The Tories need to be introduced into Labour’s leadership race

by Atul Hatwal

Labour’s leadership race needs to become a lot less comradely. Last night’s debate was a pedestrian trot through the expected.

There was little direct challenge with even less to enlighten members on how these candidates would bear up when facing the Tory meat-grinder.

This has to change.

Gordon Brown serenely glided through his selection without having once been put under the type of pressure the Tories subsequently exerted on him every day.

While his disastrous leadership was little surprise to several of those who had worked with him at close quarters in government, for the rest of the Labour party his inability to deal with sustained political attack was a nightmarish revelation.

Ed Miliband triumphed without once having been robustly challenged on his innate lack of electability or an economic platform that totally ignored the judgement of the British people at the 2010 election.

Yet again, the Labour party was largely unprepared for what the Tories did to him.

This time, the membership need to see the leadership contenders run through their paces in a live-fire environment.

US primaries vet their aspirants in a way British parties’ leadership elections rarely do. Obama was a far better candidate for having faced Hillary and her 3am call ad.

The Tories need to be introduced into Labour’s leadership election.

What would they do to these candidates?

Andy Burnham is in many respects the ideal contender on paper. Experienced, decent and committed.

But he was also chief secretary to the Treasury just before the crash and opposed a full public inquiry for Mid Staffs as secretary of state for health.

This clip from the general election, highlights the continuing political danger from Mid Staffs and his inability to answer the most obvious and basic Tory attack.

Last night, Andy Burnham seemed to be positioning himself as the Kevin Keegan of the Labour party. The passionate, northern, nice guy. Yet we all know what happened when Kevin Keegan faced off against Alex Ferguson.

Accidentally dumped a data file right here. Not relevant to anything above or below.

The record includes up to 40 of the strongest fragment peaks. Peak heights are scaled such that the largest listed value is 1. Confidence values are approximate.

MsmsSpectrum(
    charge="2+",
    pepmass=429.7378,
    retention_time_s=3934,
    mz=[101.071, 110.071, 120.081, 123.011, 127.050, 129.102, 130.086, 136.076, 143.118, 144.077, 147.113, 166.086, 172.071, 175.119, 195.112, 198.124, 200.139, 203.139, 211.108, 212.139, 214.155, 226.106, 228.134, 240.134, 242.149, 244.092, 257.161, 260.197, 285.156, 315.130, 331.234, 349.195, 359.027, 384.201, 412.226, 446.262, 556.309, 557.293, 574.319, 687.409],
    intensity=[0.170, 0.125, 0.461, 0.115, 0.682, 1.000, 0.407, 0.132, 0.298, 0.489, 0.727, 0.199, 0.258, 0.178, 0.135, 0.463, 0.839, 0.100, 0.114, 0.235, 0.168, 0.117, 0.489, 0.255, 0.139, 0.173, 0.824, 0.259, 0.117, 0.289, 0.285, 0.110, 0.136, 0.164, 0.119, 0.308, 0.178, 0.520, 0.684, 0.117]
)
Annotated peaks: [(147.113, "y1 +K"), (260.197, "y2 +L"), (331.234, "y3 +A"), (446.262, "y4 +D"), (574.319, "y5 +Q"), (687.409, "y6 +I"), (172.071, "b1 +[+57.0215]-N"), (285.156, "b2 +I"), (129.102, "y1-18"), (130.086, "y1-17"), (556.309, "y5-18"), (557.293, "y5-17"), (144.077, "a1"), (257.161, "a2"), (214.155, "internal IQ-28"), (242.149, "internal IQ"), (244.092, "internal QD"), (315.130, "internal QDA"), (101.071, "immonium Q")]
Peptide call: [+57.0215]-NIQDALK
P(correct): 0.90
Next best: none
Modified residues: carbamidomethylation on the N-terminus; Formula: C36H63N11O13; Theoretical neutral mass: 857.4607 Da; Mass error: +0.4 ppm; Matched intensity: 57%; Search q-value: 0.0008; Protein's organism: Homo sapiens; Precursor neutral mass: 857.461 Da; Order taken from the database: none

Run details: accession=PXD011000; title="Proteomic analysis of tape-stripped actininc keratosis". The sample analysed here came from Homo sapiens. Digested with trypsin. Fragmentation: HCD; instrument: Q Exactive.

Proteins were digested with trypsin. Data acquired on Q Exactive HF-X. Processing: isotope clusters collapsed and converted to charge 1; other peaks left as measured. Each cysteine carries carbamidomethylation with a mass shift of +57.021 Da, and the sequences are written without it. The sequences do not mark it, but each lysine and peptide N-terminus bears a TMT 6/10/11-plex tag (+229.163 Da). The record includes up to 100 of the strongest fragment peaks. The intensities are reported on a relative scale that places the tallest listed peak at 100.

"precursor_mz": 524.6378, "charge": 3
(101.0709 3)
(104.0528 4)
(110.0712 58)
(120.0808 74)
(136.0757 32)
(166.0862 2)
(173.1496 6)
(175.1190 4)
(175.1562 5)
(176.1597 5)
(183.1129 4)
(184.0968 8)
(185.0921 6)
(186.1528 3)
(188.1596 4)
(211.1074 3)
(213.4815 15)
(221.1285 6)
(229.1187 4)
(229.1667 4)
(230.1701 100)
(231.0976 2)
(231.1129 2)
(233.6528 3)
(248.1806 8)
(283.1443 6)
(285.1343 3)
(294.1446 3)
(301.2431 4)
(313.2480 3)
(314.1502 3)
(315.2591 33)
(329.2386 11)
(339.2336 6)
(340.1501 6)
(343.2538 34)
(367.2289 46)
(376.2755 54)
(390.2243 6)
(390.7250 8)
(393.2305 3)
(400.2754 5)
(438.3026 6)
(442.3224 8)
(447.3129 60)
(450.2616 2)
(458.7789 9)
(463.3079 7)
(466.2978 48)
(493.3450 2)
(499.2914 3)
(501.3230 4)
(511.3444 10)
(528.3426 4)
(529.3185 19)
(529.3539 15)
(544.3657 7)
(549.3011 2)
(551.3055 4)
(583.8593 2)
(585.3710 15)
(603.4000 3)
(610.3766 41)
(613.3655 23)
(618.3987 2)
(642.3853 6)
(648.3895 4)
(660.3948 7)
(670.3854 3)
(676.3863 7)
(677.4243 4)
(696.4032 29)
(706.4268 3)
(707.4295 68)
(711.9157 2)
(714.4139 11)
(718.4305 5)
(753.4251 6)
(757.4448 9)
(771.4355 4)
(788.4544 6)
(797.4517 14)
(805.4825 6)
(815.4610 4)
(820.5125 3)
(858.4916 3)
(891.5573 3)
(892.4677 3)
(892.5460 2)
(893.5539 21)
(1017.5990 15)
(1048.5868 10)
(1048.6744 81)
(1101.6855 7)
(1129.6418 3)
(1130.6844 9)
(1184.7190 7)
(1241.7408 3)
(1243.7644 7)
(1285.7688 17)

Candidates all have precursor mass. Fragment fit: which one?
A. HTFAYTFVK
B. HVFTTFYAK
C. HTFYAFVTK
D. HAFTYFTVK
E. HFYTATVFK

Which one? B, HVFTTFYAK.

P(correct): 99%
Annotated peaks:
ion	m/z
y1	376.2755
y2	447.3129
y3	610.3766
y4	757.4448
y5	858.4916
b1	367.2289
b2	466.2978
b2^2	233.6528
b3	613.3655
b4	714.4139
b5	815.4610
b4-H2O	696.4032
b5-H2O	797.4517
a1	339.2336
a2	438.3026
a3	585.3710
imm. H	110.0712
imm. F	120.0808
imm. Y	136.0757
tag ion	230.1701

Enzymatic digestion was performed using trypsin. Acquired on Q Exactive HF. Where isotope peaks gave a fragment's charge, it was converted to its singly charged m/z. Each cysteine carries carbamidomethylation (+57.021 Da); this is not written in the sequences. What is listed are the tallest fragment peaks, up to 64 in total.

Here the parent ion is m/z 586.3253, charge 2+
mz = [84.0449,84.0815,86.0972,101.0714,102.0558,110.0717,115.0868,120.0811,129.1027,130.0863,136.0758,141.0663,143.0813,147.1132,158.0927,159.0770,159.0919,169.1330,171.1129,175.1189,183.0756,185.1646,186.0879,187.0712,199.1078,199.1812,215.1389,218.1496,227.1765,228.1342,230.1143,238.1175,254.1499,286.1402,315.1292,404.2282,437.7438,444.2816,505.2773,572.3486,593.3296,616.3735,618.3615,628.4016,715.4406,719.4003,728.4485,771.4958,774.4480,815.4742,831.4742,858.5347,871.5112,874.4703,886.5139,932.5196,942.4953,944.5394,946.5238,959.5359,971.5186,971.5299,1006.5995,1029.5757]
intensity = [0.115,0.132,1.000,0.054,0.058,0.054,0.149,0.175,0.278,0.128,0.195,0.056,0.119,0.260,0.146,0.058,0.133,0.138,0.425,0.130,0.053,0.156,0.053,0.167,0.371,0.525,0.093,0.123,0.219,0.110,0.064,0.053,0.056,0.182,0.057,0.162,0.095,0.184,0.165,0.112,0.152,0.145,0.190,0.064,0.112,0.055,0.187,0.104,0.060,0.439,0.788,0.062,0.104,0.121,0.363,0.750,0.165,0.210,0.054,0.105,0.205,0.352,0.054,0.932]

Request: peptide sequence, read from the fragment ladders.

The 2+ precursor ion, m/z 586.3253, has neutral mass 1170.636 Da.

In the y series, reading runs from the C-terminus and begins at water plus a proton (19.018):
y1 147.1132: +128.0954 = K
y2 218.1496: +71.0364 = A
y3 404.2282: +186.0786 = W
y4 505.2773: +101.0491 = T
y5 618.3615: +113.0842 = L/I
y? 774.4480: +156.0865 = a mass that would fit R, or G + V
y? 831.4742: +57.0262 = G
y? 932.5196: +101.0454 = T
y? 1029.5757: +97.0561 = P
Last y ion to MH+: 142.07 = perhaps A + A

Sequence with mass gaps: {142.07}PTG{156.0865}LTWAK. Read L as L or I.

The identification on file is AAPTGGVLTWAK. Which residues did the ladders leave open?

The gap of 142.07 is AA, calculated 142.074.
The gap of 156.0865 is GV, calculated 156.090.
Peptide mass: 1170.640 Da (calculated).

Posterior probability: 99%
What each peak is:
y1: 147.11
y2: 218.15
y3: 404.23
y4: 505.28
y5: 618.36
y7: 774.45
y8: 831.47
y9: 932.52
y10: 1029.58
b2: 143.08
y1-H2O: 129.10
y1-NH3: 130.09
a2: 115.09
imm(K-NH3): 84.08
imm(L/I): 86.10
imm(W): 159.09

If Labour elect Andy Burnham leader, the Tories will tear him apart. It would be like giving Ramsay Bolton a puppy for Christmas.

Yvette Cooper is not quite as vulnerable as Andy Burnham to the Tory onslaught. She is impressive at the despatch box and speaks with authority. But her role at the heart of the Brown government and then Ed Miliband’s opposition team, is fodder for attacks.

Of all of the candidates, she is the one most wedded to defending the last Labour government’s spending record and seems trapped re-fighting the 2010 election.

Her ideological conservatism and political inertia combine to make her the continuity Brown candidate. Dan Hodges captured the essence of Yvette Cooper in a tweet last night,

The Tories would lash her to the political carcass of Gordon Brown as surely and securely as Ahab to the whale.

Liz Kendall has the benefit of being unknown. She wasn’t part of the last government and as she pointedly said last night, doesn’t carry the baggage of the past.

The Tories have less to work with on her and would take time to resolve their best attack. Her recognition of the reasons for Labour’s defeat and the difficult decisions needed to regain economic credibility, further limit their scope for attack.

But even then, as a lifelong resident in the Westminster bubble and yet another ex-special adviser, she has weaknesses of her own and given her relative inexperience, needs to be tested.

Labour’s members deserve a contest where Liz Kendall, and all of the candidates, are given a proper test.

For the vast majority of the membership, the ability to withstand the inevitable Tory onslaught and take the fight to them is the criteria on which they will make their choice.

In their world, politics is a pastime not a passion.

They do not regularly go out canvassing, deliver leaflets or attend meetings; do not take to twitter to berate the ideologically impure and their lives are not professionally or personally dominated by politics.

For them, the last election was a disappointment not a disaster.

In a party of over 240,000, with only 5-10% active, 220,000 or more fall into this category.